Though there are differences between the two:
The EU is not a house of cards, and the great differences between the Soviet and the EU projects must always be kept in mind if we want to make use of the lessons of the Soviet collapse. While the EU is an unfinished project, the Soviet Union was a flawed project. While the Soviet project was based on terror, the European project was built on consensus. While the majority of Soviet citizens were attracted by the life in the West, Europeans are proud of their way of life and their political model and do not dream ‘Chinese dreams’. If the collapse of the Soviet Union was preconditioned on the collapse of the communist ideology, the EU is not suffering a major crisis of its worldview. If Soviet reformers saw the future of the Soviet Union in a looser federation or confederation, the EU’s survival is preconditioned on a closer political union. In short, the Soviet Union fell victim to its failures while the EU is threatened by its very success. But while the fundamentally different nature of the European project is a strong argument for why Europe will not go the Soviet way, it is not a sufficient guarantee that its collapse is impossible. For the EU to survive, European leaders should avoid the mistakes that the Soviet leaders made.
So what are the seven lessons?
The first lesson is also a paradox: namely, the belief (backed by economists and shared by Europe’s political classes) that the Union cannot disintegrate is also one of the major risks of disintegration.
The second lesson is that the EU’s disintegration does not need to be a result of a victory by anti-EU forces over pro-EU forces; the Soviet experience is a potent warning to Europe that collapse can occur and if it happens it would be the unintended consequence of the Union’s long-term dysfunctioning (or perceived dysfunctioning), compounded by the elites’ misreading of national political dynamics.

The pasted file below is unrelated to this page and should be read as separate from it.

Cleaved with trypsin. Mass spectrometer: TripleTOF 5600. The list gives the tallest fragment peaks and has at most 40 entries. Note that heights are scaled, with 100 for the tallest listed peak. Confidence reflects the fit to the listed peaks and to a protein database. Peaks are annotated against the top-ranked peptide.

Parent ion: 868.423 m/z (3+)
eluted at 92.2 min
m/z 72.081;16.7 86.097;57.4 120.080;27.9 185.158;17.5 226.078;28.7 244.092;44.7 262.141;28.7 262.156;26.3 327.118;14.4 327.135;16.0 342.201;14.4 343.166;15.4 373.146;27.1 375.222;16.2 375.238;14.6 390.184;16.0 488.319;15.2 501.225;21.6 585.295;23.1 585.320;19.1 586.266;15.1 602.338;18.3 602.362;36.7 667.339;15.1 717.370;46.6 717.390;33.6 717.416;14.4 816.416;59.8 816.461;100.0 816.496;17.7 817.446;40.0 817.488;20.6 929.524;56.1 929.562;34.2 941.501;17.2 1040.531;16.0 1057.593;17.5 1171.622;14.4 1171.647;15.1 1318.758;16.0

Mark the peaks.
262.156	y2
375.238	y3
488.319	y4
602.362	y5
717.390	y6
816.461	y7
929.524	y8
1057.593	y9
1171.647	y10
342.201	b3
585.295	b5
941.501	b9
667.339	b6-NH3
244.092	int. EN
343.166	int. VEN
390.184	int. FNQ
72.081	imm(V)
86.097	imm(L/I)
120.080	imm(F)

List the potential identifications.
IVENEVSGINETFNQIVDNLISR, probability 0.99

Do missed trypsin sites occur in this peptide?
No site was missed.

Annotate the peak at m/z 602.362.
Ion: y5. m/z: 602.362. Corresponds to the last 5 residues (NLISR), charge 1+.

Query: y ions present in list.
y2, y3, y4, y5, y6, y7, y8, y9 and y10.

The third lesson of the Soviet Union’s demise is that misguided reforms – even more than the lack of reforms – can result in disintegration. It is during crises that politicians search for a ‘silver bullet’, and quite often it is this bullet that is the cause of death.
The fourth lesson of the Soviet experience is that the major risk to the political project – in the absence of war or other extreme circumstances – comes not from destabilisation on the periphery but from a revolt at the centre (even if the crisis on the periphery can be infectious). It was Russia’s choice to get rid of the union rather than the Baltic republics’ ever-present desire to run away from it that determined the fate of the Soviet state. Today, it is Germany’s view of what is happening in the European Union that will more decisively affect the future of the European project than the troubles in the Greek or Spanish economies.
The fifth lesson is that if the dynamic of disintegration prevails, the result will look more like a ‘bank run’ than a populist revolution against the Union. Thus, the most important factor affecting the chances of the Union surviving is the trust of the elites in the capacity of the Union to deal with its problems. In Stephen Kotkin’s apt observation on the Soviet case, “it
was the central elite, rather than the independence movements of the periphery, that cashiered the Union”.
The sixth lesson of the disintegration is that the hope of a small but more functional and optimal union and orderly break-up of the eurozone may itself open the way to disintegration.
The seventh and most disturbing lesson coming out of a study of Soviet collapse is that at times of threats of disintegration political actors should bet on flexibility and constrain their natural urge for rigidity and solutions intended to last (which, if and when they fail, can accelerate the momentum of disintegration). Unfortunately, at present, European decisionmakers are trying to save the Union through policy solutions that radically limit the choices of both national governments and the public.